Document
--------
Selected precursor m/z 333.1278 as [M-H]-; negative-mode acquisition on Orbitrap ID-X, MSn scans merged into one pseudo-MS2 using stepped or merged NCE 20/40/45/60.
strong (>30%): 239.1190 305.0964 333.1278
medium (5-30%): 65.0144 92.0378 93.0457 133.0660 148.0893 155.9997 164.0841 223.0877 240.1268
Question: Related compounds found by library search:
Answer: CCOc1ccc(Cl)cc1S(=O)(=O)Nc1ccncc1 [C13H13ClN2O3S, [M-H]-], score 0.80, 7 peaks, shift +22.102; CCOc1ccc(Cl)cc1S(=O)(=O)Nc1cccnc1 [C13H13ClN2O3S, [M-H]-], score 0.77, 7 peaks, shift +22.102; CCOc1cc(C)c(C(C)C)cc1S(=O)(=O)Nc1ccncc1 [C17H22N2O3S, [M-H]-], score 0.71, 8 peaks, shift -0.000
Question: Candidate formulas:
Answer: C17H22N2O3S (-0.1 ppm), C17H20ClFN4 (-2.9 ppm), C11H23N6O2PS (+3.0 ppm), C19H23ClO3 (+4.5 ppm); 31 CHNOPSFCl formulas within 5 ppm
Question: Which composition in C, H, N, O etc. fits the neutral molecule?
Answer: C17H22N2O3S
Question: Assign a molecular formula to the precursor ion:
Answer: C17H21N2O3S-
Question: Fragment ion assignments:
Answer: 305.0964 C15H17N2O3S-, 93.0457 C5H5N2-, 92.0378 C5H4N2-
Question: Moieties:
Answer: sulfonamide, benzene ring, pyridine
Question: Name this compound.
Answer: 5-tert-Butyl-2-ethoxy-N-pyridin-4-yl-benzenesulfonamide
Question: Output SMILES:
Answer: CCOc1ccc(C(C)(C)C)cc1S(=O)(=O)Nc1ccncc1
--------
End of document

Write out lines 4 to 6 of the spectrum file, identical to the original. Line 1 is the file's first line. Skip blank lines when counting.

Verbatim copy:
Question: Related compounds found by library search:
Answer: CCOc1ccc(Cl)cc1S(=O)(=O)Nc1ccncc1 [C13H13ClN2O3S, [M-H]-], score 0.80, 7 peaks, shift +22.102; CCOc1ccc(Cl)cc1S(=O)(=O)Nc1cccnc1 [C13H13ClN2O3S, [M-H]-], score 0.77, 7 peaks, shift +22.102; CCOc1cc(C)c(C(C)C)cc1S(=O)(=O)Nc1ccncc1 [C17H22N2O3S, [M-H]-], score 0.71, 8 peaks, shift -0.000
Question: Candidate formulas: